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Curr Opin Pediatr. 2006 Oct;18(5):512-7.

Advances in pediatric heart transplantation.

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Saint Louis University Health Sciences Center and Cardinal Glennon Children's Medical Center, 1465 S. Grand Boulevard, St Louis, MO 63104, USA.



Heart transplantation has become a reasonable treatment option for pediatric patients with end-stage heart failure or complex congenital cardiac defects not amenable to conventional surgical intervention. This review will summarize the current state of pediatric cardiac transplantation and review recent advances leading to new therapies.


Improvements in early mortality after cardiac transplantation have occurred consistently over time since the 1980s, short-term survival rates are high, and most patients enjoy an excellent quality of life with minimal restrictions. The reduction of late mortality is still a major challenge, however, largely as a result of transplant-related coronary artery disease causing chronic graft failure and arrhythmogenic sudden death. Additional causes of morbidity and mortality occurring late after transplantation include renal dysfunction related to chronic immunosuppressive therapy with calcineurin inhibitors (tacrolimus or cyclosporine) and posttransplant lymphoproliferative disorders related to chronic immunosuppression. Newer agents (sirolimus, everolimus) have shown promise in immunosuppressive regimens that may alter the development or progression of long-term complications.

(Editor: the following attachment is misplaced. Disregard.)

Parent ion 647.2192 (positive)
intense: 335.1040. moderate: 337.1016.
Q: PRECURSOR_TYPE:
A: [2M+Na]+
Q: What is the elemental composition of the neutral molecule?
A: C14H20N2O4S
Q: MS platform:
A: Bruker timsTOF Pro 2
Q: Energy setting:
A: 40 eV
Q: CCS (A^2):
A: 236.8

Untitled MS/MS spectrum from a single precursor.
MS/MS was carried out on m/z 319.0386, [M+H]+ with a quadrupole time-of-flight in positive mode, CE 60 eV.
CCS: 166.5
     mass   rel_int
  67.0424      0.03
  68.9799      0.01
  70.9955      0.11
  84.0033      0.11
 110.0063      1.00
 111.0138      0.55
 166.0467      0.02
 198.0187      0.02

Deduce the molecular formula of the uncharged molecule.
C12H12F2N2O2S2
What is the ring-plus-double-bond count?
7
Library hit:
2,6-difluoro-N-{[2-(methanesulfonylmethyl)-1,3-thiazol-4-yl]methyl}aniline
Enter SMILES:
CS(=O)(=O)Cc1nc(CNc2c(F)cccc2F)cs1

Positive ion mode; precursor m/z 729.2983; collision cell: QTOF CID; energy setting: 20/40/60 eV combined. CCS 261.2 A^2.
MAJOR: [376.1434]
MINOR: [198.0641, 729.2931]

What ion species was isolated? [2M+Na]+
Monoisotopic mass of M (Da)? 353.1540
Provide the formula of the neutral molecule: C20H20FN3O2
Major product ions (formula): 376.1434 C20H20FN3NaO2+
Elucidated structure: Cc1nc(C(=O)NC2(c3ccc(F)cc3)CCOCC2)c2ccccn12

New immunosuppressive agents allow alterations in drug regimens to minimize renal complications, and may influence the incidence and progression of transplant vasculopathy. Recent studies on posttransplant lymphoproliferative disorders should result in earlier diagnosis and therapy.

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